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Multiple Sclerosis: Genetics, Environment or Both?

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Multiple sclerosis results from damage to the myelin sheath, which covers the axon of the neuron. The myelin sheath is made up from two types of glial cells. The University of Washington explains that oligodendroglial cells make up the myelin sheath in the central nervous system (brain and spinal cord), and the Schwann cells make up the myelin in the peripheral nervous system (nerves in the rest of the body). When the myelin sheath is damaged, the brain cannot properly communicate with the rest of the body.

Arthur Schoenstadt, MD, author of the eMedTV article “Multiple Sclerosis Statistics,” notes that between 250,000 and 350,000 people in the United States have multiple sclerosis, with women being affected twice as often as men. But what causes multiple sclerosis? MedlinePlus, a service of the United States National Library of Medicine and the National Institutes of Health, points out that the exact cause is unknown, though genetics and environmental factors have been studied.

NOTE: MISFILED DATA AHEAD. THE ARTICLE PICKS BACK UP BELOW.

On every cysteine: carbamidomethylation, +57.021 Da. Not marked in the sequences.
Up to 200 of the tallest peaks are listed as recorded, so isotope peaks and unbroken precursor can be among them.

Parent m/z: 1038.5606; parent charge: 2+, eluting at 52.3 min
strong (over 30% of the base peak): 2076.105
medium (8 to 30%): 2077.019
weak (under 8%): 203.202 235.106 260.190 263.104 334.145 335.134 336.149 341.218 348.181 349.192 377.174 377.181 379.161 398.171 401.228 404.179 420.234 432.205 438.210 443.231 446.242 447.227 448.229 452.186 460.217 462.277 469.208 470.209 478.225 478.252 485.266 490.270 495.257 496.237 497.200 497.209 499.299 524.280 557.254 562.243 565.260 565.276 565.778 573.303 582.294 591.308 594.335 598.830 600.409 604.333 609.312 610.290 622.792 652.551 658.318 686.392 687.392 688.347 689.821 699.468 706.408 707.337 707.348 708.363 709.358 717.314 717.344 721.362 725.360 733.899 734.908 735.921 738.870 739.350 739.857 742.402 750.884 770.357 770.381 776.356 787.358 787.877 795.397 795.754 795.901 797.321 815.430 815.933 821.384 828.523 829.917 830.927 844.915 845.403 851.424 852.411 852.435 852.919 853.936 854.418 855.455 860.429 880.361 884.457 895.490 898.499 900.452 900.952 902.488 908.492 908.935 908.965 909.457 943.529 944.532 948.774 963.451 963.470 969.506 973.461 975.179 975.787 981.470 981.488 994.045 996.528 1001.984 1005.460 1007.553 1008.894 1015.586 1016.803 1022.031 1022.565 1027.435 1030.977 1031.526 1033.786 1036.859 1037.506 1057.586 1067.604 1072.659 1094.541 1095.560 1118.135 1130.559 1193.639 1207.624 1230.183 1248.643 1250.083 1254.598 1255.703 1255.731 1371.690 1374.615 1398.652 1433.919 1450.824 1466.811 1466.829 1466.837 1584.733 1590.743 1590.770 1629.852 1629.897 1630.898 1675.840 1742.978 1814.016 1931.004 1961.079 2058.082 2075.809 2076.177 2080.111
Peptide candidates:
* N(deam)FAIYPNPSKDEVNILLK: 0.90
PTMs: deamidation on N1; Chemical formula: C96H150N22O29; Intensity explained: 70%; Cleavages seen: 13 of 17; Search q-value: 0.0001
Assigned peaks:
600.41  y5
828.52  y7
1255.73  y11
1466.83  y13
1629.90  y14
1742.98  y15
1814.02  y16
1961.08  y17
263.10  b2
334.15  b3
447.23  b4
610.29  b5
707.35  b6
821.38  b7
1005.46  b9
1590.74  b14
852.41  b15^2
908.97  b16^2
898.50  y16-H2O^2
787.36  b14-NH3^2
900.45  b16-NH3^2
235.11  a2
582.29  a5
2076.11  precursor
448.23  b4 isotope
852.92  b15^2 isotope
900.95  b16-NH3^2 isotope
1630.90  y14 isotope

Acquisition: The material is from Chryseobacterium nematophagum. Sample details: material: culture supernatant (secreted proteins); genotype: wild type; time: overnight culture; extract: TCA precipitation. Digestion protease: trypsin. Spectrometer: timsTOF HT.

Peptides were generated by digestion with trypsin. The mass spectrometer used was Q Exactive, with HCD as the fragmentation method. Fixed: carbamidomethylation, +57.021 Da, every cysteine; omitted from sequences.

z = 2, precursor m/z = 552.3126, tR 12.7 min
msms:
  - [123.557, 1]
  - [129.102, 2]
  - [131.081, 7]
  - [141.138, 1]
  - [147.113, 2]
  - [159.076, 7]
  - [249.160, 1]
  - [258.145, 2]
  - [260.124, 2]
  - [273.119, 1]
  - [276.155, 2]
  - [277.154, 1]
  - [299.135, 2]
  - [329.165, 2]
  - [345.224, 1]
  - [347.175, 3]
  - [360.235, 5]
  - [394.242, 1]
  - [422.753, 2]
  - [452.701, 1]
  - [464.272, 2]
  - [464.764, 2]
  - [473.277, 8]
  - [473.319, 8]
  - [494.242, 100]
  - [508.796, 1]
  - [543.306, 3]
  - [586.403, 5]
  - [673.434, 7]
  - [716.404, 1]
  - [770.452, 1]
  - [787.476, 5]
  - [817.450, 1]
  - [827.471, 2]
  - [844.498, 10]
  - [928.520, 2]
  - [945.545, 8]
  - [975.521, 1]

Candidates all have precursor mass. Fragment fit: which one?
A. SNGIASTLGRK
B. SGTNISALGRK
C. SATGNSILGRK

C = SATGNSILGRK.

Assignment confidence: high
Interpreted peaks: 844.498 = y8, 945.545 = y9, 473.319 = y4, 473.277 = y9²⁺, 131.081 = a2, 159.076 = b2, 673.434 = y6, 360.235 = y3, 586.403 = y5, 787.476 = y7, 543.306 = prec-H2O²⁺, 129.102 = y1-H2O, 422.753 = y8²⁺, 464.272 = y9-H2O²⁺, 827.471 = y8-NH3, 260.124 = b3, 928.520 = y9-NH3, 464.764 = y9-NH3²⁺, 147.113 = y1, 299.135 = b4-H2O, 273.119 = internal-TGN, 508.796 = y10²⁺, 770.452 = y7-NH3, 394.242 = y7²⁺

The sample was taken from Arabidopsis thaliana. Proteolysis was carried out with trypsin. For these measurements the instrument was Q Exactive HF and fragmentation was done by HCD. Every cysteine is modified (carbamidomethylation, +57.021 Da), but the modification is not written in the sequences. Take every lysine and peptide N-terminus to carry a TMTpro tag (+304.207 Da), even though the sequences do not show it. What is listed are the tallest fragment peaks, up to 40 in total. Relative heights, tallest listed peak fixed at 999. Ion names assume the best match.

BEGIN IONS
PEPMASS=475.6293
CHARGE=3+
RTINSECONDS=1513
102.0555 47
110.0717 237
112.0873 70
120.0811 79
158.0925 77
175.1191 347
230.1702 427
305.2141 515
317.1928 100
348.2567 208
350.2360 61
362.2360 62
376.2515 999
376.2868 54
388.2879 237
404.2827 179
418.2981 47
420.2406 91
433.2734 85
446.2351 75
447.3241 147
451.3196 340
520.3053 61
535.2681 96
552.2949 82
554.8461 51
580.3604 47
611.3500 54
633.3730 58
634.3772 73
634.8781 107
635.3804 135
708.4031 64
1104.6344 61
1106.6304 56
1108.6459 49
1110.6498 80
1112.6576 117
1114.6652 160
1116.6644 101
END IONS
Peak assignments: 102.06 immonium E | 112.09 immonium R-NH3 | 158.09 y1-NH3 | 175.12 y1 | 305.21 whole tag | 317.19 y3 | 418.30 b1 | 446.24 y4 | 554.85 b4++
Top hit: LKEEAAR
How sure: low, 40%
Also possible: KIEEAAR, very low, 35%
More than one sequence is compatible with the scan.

A new study published in Nature Genetics found that a variant of the CBLB gene may cause multiple sclerosis. With the normal gene, it moderates the immune response. But with the abnormal gene, the immune cells attack the healthy cells, as in multiple sclerosis. HealthDay News reports that the researchers analyzed the genes of multiple sclerosis patients in Sardinia, where a large number of autoimmune disorders have been identified. Besides finding the correlation between the variant of the CBLB gene and multiple sclerosis, the researchers also found six other genes associated with multiple sclerosis, which were identified in other studies on the genetics of multiple sclerosis.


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We value and respect our HERWriters' experiences, but everyone is different. Many of our writers are speaking from personal experience, and what's worked for them may not work for you. Their articles are not a substitute for medical advice, although we hope you can gain knowledge from their insight.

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